Day for Night

I've spent the last three blogs talking about night fishing, but I know that night fishing is not for everyone. I love it, but a couple of friends of mine, Jonathan Sanders and James Thomas, recently took me to school in the bright light of day with a technique that really opened my eyes.

Now Jonathan and James are a little older than I am, and they have a lot of experience chasing smallmouths on Dale Hollow and all over the country. When they come into my store to buy baits, I pay special attention to what goes into their sacks because I know it must be working.

So when they recently picked up a few Super Spooks and Wounded Zara Spooks in the heat of summer, I wanted to know what they were up to.

Well, these fellows are the salt of the earth and are always happy to share their successful methods with anyone who asks, but I have to admit to being a little skeptical when they said they were catching big brown bass on topwaters during the bright, sunny part of the day. I wanted to see them in action.

So they said, "Come on, let's go!" And since no one's ever had to ask me twice to go fishing, we were off.

After a short boat ride to a flat that has produced several nice smallmouths for me over the years, they reached into their rod lockers and pulled out four baitcasters with topwater baits on them. Two were rigged with Wounded Zara Spooks that had been modified by taking off the front propeller, and two were rigged with shad-patterned Super Spooks.

Since the sun had been up for some time by now, I wasn't expecting much out of them.

They started with the Wounded Spooks, casting from deep water up onto the shallow flat that offered some grass cover and started working those baits hard — really ripping them for all they were worth.

Now, when you take that front prop off a Wounded Spook, it doesn't really stay on top of the water very much. Instead it sputters a little before diving just under the surface. What's more, it sounds just like feeding bass — at least to me.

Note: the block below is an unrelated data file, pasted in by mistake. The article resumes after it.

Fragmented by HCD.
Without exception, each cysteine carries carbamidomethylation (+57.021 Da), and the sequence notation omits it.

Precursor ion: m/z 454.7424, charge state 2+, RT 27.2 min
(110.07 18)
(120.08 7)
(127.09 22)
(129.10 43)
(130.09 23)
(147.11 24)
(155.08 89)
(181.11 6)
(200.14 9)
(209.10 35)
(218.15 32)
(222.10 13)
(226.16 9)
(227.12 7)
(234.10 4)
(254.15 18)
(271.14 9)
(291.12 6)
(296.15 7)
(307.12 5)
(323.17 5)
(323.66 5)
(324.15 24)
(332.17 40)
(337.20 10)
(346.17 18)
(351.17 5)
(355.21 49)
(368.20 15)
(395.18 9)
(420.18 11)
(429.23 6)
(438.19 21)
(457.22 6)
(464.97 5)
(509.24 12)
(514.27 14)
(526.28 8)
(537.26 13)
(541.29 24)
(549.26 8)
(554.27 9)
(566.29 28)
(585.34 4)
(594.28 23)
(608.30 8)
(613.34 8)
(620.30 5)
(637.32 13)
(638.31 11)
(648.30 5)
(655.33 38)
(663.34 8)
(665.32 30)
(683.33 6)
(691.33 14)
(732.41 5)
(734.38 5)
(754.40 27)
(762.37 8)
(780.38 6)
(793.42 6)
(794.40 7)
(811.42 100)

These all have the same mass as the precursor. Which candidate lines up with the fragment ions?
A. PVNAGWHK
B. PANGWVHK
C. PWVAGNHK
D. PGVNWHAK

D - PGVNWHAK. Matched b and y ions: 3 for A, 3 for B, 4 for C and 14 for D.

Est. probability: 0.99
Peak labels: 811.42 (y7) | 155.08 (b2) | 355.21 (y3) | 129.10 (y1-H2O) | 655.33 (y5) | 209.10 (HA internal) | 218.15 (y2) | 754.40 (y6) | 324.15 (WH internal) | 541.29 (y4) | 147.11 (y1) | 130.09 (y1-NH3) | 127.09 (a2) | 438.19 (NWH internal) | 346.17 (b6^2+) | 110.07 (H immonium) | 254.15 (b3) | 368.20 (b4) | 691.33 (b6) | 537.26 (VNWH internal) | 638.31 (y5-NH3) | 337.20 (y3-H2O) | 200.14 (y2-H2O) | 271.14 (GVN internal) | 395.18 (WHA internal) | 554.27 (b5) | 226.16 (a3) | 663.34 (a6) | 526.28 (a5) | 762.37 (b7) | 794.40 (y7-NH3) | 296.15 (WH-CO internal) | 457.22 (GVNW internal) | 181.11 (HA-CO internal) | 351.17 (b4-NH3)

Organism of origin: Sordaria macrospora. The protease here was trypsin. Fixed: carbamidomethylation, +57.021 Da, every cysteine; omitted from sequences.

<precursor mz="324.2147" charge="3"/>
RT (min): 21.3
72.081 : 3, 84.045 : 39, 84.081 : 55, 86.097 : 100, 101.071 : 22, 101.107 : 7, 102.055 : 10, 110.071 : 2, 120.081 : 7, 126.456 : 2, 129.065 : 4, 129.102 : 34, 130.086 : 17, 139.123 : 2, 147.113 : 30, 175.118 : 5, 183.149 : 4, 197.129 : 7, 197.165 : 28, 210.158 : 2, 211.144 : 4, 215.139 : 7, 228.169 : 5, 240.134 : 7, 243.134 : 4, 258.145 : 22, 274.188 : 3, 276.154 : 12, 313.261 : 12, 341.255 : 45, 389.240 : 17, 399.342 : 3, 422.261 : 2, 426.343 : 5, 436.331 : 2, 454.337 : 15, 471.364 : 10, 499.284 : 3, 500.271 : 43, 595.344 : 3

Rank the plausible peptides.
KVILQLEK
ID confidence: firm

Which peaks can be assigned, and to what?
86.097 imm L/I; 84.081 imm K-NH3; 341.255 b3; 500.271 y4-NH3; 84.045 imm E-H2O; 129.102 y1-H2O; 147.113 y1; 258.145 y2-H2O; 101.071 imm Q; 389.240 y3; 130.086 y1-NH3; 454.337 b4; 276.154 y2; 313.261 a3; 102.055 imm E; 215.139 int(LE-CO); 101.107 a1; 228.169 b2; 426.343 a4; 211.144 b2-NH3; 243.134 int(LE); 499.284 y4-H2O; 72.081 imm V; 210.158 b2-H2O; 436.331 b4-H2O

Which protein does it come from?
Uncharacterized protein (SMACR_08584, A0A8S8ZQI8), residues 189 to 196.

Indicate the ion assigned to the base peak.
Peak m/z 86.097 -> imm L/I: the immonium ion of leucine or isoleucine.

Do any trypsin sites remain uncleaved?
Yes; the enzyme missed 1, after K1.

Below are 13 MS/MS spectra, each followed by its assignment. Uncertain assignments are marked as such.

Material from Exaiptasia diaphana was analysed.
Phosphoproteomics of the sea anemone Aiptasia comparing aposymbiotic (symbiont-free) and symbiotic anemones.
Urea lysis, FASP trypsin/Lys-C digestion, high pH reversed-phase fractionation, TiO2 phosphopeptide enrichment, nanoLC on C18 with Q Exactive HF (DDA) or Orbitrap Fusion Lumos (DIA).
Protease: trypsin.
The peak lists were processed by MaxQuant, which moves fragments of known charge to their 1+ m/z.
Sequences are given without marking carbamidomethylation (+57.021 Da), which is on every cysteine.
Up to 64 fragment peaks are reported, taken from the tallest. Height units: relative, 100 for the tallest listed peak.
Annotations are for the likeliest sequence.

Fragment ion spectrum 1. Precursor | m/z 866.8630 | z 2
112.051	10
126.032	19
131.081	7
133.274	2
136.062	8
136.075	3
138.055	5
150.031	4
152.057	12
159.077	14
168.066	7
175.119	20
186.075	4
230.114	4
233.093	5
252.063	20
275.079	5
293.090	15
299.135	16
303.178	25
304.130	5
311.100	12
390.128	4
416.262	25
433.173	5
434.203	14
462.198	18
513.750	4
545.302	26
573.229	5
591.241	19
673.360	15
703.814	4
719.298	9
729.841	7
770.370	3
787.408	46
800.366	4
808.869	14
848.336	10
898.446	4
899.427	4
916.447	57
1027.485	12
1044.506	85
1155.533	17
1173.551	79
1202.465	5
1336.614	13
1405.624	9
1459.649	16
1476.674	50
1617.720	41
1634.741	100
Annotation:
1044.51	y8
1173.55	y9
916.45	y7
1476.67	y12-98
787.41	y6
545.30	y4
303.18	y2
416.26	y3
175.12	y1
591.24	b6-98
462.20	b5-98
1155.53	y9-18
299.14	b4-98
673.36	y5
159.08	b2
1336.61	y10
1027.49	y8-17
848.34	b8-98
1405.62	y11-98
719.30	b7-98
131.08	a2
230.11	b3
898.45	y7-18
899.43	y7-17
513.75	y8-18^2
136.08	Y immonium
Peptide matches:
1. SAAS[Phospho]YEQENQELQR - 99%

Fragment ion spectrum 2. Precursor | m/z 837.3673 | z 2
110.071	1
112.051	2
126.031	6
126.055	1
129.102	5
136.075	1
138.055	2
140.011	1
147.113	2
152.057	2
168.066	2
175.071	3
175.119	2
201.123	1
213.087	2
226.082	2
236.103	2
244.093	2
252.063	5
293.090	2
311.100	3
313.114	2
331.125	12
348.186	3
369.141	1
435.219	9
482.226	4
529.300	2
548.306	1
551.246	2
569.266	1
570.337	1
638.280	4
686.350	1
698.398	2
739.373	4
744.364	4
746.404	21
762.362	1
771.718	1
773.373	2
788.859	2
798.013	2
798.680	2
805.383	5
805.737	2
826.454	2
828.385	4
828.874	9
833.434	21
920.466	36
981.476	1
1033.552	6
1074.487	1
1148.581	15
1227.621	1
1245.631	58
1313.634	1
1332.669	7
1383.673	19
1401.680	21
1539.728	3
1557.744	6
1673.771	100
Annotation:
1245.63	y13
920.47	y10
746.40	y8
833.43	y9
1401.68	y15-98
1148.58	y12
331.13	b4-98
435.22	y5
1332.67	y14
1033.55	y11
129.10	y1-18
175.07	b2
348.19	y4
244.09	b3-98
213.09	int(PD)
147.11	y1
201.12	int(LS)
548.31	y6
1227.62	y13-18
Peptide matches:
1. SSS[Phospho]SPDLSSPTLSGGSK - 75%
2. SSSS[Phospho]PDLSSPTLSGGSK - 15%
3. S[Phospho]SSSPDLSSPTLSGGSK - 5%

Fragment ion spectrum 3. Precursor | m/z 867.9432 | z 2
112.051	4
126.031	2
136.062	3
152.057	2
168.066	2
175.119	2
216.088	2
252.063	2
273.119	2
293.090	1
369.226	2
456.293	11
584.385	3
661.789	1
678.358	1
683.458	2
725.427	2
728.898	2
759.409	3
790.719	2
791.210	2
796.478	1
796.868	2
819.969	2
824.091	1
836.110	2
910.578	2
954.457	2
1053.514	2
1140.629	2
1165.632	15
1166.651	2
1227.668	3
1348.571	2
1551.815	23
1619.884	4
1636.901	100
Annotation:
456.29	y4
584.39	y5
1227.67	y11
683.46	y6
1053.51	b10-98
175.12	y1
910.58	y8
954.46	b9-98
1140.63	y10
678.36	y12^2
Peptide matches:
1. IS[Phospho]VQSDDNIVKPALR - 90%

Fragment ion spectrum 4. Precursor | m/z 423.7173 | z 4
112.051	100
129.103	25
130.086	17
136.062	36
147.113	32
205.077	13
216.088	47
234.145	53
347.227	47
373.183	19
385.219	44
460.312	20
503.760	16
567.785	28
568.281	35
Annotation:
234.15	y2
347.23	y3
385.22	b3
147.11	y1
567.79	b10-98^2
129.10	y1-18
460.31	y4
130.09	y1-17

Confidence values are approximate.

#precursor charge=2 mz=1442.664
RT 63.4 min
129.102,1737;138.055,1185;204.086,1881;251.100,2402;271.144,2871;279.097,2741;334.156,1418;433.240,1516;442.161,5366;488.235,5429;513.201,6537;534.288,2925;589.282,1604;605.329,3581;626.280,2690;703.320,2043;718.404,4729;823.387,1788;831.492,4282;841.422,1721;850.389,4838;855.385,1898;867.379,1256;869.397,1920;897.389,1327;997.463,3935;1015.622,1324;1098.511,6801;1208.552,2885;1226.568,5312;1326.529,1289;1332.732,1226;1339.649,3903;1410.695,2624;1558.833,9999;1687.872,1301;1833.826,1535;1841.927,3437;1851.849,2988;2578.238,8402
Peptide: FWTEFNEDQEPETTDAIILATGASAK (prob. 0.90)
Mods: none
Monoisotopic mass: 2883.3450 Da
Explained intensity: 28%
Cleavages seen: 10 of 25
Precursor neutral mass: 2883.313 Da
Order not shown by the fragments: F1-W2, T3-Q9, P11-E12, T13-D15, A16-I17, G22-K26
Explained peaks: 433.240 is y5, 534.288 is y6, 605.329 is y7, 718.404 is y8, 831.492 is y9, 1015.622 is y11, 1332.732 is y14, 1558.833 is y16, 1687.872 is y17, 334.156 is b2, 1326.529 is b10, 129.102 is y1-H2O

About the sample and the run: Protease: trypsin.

They were ripping these baits along and tearing up the surface when all of a sudden Jonathan gets a strike on the Wounded Spook. He set the hook, but missed the fish, and they both started cranking those lures back to the boat as fast as they could.

When they got them in, they dropped those rods and picked up the rods with the Super Spooks. They made casts back to where that first bass hit and started walking the dog with the stickbaits.

Wham! Wham! Before I knew it, they had a double! I couldn't believe it!

Unfortunately, both of those smallmouths — good ones, too — got off. So they cranked in again and made another cast each.

Wham! Wham!

Another double! But this time they got them both in the boat — solid 3- and 4-pounders.

I was impressed ... and convinced! This technique works.

Talking with them about it a little more, I learned that this 1-2 punch is dynamite on feeding flats and main lake points — anywhere you've got good concentrations of baitfish.

At first, I found it hard to believe that they got most of their bites between 9 and 11 in the morning, long after the sun is on the water. Then they explained to me that another of their keys to success is wind to break up the surface and help draw the fish up. Before 9 or so, there's just not much wind on the water, and that's a critical element.

So, if night fishing just isn't your thing, don't worry. There are plenty of other ways to catch big brown fish all summer long ... as long as you keep an open mind and are willing to try different things and learn from other anglers.

That's what I do!

Until next time, if you have any questions or comments, I'd love to hear from you. Please e-mail me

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